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US institute creates solar cells to cut costs by 75%

RTI researchers develop semiconductor PV cells to make solar tech more affordable

The solar cells are set to reduce production costs of PV by 75 per cent

Researchers at a US institute have created solar cells that are set to reduce costs by 75 per cent. The researchers at RTI International, North Carolina, have developed the solar technology which could make PV energy more affordable and speed-up its market adoption.

The RTI solar cells are formed from solutions of semiconductor particles, known as colloidal quantum dots, and can have a power conversion efficiency that is competitive to traditional cells at a fraction of the cost.

RTI said preliminary analysis of the material costs of the technology show that the solar cells can be produced for less than USD 20 per square metre - as much as 75 per cent less than traditional solar cells.

The RTI-developed solar cells have been created using low-cost materials and processing techniques that reduce the primary costs of photovoltaic production, including materials, capital infrastructure and energy associated with manufacturing.

The cells, which are composed of lightweight, flexible layers, have the potential to be manufactured using high volume roll-to-roll processing and inexpensive coating processes, which reduces capital costs and increases production. Unlike traditional solar cells, the RTI-developed cells can be processed at room temperature, further reducing input energy requirements and cost.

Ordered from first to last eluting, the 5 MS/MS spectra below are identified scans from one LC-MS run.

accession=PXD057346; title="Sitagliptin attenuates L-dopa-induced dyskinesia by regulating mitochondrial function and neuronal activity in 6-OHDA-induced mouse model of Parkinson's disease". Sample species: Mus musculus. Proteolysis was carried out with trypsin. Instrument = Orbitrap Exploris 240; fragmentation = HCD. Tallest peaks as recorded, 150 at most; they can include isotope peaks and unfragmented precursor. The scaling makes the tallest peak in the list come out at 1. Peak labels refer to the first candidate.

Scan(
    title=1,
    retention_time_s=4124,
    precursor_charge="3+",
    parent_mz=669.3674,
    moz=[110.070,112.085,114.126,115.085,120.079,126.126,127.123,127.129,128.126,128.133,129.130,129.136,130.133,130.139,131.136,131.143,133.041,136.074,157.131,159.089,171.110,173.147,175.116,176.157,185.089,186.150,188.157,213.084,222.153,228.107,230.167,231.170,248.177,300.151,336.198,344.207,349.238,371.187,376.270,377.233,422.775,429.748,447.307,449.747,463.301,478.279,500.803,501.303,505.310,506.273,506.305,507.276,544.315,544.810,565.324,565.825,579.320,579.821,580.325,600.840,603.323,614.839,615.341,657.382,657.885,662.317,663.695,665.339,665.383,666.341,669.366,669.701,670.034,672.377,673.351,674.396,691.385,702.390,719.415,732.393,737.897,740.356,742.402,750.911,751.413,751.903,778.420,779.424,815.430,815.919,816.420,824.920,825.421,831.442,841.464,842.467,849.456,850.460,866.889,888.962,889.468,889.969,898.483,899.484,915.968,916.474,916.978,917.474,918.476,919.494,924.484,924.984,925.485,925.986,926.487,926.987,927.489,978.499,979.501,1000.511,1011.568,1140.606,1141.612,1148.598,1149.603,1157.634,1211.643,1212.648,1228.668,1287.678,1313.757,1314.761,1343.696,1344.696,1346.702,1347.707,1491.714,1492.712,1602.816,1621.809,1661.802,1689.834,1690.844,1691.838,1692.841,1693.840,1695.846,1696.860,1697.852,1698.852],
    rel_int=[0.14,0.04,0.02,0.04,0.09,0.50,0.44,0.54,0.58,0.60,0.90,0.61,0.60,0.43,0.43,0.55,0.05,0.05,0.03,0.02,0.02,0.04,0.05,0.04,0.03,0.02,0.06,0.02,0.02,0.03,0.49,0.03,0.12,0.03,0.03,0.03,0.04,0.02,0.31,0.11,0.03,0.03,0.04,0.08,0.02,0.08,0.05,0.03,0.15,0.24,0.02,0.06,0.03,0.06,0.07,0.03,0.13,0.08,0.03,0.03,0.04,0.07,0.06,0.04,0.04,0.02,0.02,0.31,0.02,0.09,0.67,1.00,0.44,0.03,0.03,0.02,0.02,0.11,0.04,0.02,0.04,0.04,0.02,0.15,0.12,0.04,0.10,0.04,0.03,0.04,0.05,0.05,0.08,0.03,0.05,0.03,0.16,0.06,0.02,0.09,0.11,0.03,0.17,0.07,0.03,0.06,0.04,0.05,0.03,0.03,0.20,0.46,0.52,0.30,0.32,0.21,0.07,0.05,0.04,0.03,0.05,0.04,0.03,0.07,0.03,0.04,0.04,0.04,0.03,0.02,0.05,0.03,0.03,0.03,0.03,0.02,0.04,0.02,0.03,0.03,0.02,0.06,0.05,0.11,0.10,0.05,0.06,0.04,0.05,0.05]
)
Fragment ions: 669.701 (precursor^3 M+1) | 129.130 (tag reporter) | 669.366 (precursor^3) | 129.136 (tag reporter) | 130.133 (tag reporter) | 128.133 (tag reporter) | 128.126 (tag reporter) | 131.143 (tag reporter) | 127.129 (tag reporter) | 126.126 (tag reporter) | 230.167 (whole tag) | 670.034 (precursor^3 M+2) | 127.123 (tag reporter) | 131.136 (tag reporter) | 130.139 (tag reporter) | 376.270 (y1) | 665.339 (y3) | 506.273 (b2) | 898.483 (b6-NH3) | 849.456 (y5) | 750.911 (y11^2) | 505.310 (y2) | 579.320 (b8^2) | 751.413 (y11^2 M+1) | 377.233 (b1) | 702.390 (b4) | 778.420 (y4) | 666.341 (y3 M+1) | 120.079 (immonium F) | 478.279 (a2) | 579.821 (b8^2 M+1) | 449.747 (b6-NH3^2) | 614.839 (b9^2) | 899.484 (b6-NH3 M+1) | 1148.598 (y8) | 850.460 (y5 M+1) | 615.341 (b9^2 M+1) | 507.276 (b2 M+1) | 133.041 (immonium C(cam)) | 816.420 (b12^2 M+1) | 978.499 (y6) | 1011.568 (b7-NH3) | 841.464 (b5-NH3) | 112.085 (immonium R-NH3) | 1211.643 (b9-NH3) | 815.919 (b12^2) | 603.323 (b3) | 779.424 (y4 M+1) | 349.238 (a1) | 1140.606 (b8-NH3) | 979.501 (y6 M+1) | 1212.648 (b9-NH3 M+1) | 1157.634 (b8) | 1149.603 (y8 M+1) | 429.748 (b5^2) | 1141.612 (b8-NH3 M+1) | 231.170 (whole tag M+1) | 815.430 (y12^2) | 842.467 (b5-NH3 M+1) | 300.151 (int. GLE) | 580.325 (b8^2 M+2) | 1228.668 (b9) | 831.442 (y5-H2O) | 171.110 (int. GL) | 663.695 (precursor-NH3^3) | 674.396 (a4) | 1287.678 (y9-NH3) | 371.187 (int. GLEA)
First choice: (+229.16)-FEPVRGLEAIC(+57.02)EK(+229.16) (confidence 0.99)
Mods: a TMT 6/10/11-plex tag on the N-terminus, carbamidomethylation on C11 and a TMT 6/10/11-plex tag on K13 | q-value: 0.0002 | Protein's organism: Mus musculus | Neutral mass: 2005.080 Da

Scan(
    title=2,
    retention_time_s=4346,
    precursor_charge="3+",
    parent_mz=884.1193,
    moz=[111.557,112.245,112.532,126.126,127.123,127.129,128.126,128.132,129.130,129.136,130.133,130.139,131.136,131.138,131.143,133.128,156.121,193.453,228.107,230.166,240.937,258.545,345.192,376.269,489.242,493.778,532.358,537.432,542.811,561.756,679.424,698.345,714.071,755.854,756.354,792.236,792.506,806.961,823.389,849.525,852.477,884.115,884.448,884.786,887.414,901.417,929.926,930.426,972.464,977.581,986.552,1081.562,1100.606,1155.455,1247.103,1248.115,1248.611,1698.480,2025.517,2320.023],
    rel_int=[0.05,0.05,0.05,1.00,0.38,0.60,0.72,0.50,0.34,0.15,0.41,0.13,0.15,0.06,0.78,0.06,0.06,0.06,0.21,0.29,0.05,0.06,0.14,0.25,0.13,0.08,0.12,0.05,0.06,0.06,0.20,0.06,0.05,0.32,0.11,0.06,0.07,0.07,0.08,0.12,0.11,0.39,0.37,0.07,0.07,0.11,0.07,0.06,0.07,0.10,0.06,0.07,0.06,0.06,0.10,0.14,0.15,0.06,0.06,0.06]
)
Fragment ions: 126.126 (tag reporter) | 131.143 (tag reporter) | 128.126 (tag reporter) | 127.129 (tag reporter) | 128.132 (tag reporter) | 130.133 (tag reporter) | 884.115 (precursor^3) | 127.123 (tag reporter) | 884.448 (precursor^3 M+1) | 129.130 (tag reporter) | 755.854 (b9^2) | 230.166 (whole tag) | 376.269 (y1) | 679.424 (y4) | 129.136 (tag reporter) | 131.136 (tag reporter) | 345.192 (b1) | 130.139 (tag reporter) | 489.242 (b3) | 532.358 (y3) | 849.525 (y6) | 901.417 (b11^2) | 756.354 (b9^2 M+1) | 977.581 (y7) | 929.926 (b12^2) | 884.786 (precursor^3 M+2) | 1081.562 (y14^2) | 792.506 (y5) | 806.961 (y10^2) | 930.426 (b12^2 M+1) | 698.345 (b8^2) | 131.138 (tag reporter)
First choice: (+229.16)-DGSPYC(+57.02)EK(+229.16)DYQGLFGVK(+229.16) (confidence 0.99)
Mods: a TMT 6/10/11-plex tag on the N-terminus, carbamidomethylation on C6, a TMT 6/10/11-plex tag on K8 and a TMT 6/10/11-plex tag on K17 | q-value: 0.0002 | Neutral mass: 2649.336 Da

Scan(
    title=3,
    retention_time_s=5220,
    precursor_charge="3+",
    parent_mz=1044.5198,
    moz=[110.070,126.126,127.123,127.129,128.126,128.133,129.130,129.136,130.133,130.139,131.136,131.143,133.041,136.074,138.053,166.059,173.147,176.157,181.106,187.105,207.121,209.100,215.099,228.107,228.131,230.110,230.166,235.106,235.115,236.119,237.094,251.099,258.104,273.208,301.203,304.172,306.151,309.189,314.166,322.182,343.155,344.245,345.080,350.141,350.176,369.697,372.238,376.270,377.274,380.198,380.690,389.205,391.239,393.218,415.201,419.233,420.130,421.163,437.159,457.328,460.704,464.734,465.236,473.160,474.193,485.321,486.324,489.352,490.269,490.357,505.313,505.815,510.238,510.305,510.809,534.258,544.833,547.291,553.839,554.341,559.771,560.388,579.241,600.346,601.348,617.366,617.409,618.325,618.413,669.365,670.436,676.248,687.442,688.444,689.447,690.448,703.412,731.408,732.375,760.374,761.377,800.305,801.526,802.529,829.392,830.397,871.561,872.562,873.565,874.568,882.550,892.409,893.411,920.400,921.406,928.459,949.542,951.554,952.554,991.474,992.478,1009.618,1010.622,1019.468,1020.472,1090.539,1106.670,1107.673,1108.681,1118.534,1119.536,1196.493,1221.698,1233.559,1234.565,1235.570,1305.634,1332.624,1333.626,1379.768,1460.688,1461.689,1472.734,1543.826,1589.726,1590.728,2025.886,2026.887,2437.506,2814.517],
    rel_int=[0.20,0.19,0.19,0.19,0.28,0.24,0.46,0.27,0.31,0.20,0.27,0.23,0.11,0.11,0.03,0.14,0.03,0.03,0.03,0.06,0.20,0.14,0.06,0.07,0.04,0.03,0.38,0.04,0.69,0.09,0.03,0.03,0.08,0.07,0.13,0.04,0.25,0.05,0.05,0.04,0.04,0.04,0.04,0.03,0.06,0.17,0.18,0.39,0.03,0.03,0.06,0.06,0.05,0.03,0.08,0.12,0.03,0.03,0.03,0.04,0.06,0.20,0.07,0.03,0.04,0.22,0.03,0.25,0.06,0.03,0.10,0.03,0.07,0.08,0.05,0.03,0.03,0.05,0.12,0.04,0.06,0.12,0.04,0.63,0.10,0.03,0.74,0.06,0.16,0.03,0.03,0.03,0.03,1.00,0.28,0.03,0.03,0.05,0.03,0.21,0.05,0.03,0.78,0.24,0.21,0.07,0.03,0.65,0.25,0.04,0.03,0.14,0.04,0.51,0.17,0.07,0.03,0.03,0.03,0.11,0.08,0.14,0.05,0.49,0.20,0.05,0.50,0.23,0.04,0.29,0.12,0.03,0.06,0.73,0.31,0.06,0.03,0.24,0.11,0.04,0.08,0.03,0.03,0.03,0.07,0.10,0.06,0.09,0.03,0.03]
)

In addition to being low-cost, the cells have several other key benefits, including higher infrared sensitivity, which allows the cells to utilise more of the available solar spectrum for power generation.

Ethan Klem, a research scientist at RTI and co-principal investigator of the project, said: “Solar energy currently represents less than 1 per cent of the global energy supply, and substantial reductions in material and production costs of photovoltaics are necessary to increase the use of solar power. This technology addresses each of the major cost drivers of photovoltaics and could go a long way in helping achieve that goal.”

The technology was recently featured in a paper published in Applied Physics Letters.

In demonstration tests, the cells consistently provided a power conversion efficiency more than 5 per cent, which is comparable to other emerging photovoltaic technologies.

Jay Lewis, a senior research scientist at RTI and the project’s other principal investigator, said: “The efficiency of these devices is primarily limited by the amount of sunlight that is absorbed. There are many well-known techniques to enhance absorption, which suggests that the performance can increase substantially.”